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Green Steam Warms Up The LEED Certification Process For Boston’s Owners And Developers

The Boston skyline

It's not easy being green. As municipal governments push for improved environmental standards in buildings, more owners and developers must strive for LEED certification to meet efficiency benchmarks. Racking up points to claim either a Certified, Silver, Gold or Platinum designation requires significant capital investment.

Building responsibly comes at a cost.

In 2007, Boston became the first city in the U.S. to require green building standards through municipal zoning requirements. Article 37 requires that all projects achieve at least a LEED Certified designation. Developers can heed these benchmarks by using underground assets. A network of district energy steam pipes running underneath downtown Boston and Cambridge can improve facilities' energy efficiency and help users earn LEED credits by leveraging existing infrastructure. 

District energy is the production of thermal energy at a central plant that is distributed to a community or campus through steel and concrete-encased underground pipelines. In cities like Boston, most of this energy is recycled from electricity generation, a configuration known as combined heat and power. Combined heat and power increases energy efficiency by up to 80%, while reducing greenhouse gas emissions. 

“About 75% of the steam supplied to downtown Boston and nearly 100% of the steam supplied to Cambridge is recycled thermal energy,” Veolia North America Vice President of Operations Scott McBurney said.

Business owners in Boston and Cambridge immediately benefit from burning less fuel. Combined heat and power also meets the energy requirements of a wide variety of sectors, from hospitals and college campuses to office buildings. CHP as a stand-alone solution from district energy that can also support microgrid technology, which allows a building that uses its own CHP system to operate independent of the electrical grid during outages. 

LEED certification for projects follows a point system across multiple categories. The U.S. Green Building Council assesses building standards for energy and water efficiency, as well as light and air quality. In addition to prerequisites like indoor and outdoor water reduction, submetering and waste management, developers can earn points for conducting site inspections, taking steps to reduce heat island effects, creating open space and developing in areas with existing infrastructure, among other initiatives.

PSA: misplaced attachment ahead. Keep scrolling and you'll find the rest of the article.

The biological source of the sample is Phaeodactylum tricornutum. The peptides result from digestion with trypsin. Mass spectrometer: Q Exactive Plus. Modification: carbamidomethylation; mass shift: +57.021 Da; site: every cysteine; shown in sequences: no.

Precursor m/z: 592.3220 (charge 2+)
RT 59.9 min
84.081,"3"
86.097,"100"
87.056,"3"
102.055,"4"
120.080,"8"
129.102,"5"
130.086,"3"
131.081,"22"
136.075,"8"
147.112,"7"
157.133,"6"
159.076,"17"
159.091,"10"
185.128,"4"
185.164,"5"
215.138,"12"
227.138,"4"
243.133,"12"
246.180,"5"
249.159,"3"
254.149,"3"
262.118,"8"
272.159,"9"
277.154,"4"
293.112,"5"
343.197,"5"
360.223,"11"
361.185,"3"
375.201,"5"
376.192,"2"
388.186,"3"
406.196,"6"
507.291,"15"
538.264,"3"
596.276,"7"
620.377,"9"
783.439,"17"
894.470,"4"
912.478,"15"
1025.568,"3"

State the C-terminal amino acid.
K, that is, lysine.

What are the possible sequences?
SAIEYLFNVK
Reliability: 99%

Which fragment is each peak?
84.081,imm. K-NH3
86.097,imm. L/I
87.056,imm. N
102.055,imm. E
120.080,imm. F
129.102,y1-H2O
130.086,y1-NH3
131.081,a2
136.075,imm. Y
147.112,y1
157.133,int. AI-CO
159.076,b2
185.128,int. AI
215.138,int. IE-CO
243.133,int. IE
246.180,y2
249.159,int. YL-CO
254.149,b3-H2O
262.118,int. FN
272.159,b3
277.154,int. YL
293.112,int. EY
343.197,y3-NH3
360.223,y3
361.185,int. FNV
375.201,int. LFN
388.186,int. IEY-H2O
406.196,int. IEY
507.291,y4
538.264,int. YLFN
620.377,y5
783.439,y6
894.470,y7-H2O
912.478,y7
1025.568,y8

To meet the requirements for LEED Certified, a property must earn 40 to 49 points; for Silver, 50 to 59 points; for Gold, 60 to 79 points; and for Platinum, 80 points or greater. 

Owners and developers also have to pay a $600 application fee to begin the certification process. Certification fees range from $2,250 to $22,500 based on project size. This cost does not account for any capital investments required to earn the certification. 

The Kendall Cogeneration Station in Cambridge, Mass.

Veolia’s green steam network helps projects earn points toward a LEED status by using a preexisting system. As an environmental solution, combined heat and power recaptures thermal energy discharged from electricity generation, heat that would otherwise be lost to the environment. Also known as cogeneration, the technology integrates with Boston and Cambridge's existing district energy network and makes recycling thermal energy possible. 

Veolia is producing green steam at Kendall Cogeneration Station in Cambridge. After completing a 7,000-foot steam pipeline extension in 2013, 75% of the company’s district energy supply uses recycled steam through combined heat and power. Veolia’s acquisition of the Kendall plant gives it more control over energy generation, and allows it to leverage a higher output. 

“Cogeneration is actually a 140-year-old technology, used by Thomas Edison, so it has been an active solution in the environmental sector for quite a while,” McBurney said. “But it is increasingly being recognized as an approachable, modern solution to cities’ sustainability challenges.”

District energy networks operated by Veolia already serve approximately 250 commercial, healthcare, government, institutional and hospitality customers within the central business district of Boston, the Longwood Medical Area and Cambridge's biotechnology corridor. 

Nitrogen dioxide and sulfur dioxide emissions decreased in Boston and Cambridge by approximately 30% and 60%, respectively, after constructing a pipeline to capture excess thermal energy that was previously lost to the environment. The pipeline also led to a 6% reduction of non-transportation carbon emissions.  

When it comes to LEED, owners can incorporate the electrical efficiency benefits of cogenerated steam into point calculations for new building construction. Using the district energy steam system in Boston could add an additional eight or nine efficiency points to a project than if developers were to install on-site boilers. 

Properties using CHP for both heating and cooling can earn all 18 LEED points for energy efficiency without capital investment. Through the use of on-site steam absorption chillers and steam-driven turbine chillers, building owners can leverage reliable district energy steam to meet their on-site cooling needs. If an owner were just to install a boiler, that would only add four credits to the property’s LEED application.  

“By receiving thermal energy through this district network, owners can reduce their upfront capital costs and also limit their environmental footprint at the same time. And that gets them closer to LEED certification,” McBurney said.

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